Beginners: How to Shoot Film and Not Go Broke in 2022


It's laughable to think about now but one of the reasons I started shooting film in 2014 was because I couldn’t afford a DSLR. I soon realised that choosing film photography with a view of saving money was possibly the dumbest decision a person could make, but it was already too late. I'd fallen for film and there was no going back. At this point the only thing to do was embrace the popular Instagram hashtag and #staybrokeshootfilm.

But it doesn’t have to be like this. Sure, film photography is never going to be a cheap hobby, but there are ways to make it as cheap as possible. Here are a few of those ways:

Credits: milchtrinken

Start With 35 mm

If you’re just starting out and unsure of which format to use, do yourself a favor and begin with 35 mm. As well as being the most affordable format, at this size you’re also going to have a lot more options in terms of cameras and film stocks to try out while you figure out what you’re interested in.

Don’t drop a fortune on medium format before you get to grips with the basics. On a roll of 120 film you only get around 12 - 16 shots so if you’re still learning that probably means a lot of wasted rolls before you start to see results you love. 35 mm gives you 36 exposures per roll to play with (or even 72 with a half-frame camera!) which is going to be much more cost effective. Anyway, bigger doesn’t necessarily mean better, and you might find out you’re a lover of lo-fi or simply prefer the aesthetic of 35 mm film.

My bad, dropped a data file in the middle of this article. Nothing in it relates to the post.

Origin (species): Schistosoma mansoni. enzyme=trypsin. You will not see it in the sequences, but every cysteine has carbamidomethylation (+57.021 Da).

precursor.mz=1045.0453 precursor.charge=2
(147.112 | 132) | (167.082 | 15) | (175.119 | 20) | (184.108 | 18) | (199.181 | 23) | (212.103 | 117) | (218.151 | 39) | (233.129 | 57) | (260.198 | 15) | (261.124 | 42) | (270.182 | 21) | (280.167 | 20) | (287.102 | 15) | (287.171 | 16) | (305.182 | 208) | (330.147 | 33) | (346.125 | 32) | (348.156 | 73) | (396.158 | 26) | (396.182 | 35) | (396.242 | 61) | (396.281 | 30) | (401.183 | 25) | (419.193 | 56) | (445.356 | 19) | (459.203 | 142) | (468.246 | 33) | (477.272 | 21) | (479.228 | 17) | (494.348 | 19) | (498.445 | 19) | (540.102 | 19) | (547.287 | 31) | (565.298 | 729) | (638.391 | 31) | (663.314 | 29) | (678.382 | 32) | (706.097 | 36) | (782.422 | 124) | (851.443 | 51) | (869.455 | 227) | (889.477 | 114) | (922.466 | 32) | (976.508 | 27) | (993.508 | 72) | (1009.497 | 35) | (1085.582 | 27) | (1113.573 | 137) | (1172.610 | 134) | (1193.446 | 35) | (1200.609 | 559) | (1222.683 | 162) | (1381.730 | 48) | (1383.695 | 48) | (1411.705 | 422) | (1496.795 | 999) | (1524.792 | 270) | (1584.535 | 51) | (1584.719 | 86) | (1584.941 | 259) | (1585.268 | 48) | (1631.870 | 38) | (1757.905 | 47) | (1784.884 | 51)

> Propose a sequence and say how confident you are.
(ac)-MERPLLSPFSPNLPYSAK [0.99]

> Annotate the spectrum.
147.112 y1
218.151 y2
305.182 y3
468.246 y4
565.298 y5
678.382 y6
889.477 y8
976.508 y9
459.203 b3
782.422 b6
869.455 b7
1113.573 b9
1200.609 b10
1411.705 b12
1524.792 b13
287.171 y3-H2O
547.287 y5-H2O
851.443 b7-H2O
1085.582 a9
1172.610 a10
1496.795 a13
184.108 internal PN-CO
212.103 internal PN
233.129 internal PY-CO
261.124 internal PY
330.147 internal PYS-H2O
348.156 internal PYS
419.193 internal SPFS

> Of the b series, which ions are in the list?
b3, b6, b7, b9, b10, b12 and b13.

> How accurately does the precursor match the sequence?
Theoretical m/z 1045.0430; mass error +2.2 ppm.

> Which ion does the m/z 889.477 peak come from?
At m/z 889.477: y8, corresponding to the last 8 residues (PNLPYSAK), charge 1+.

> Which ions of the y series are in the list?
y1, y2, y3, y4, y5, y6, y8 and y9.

Oh, and when you are ready to try out medium format the Diana F+ is by far the most fun and affordable camera to start with.

Credits: ruido

Hunt Out Cheap Cameras

At Lomography we have a ton of fun cameras that are perfect for both beginners as well as analogue veterans, including the Simple Use Reloadable Film Camera, the Sprocket Rocket, and La Sardina.

Alternatively, flea markets and vintage stores are of course great places to hunt for second hand cameras at bargain prices. If you're buying old cameras just make sure to check everything is in working order (or at least fixable) before you part with any cash.

Using eBay can also be a great option. It’s true that finding cheap film cameras online is harder these days than it was a few years ago, but if you’re smart you can still snatch up a good deal. Here are some tips: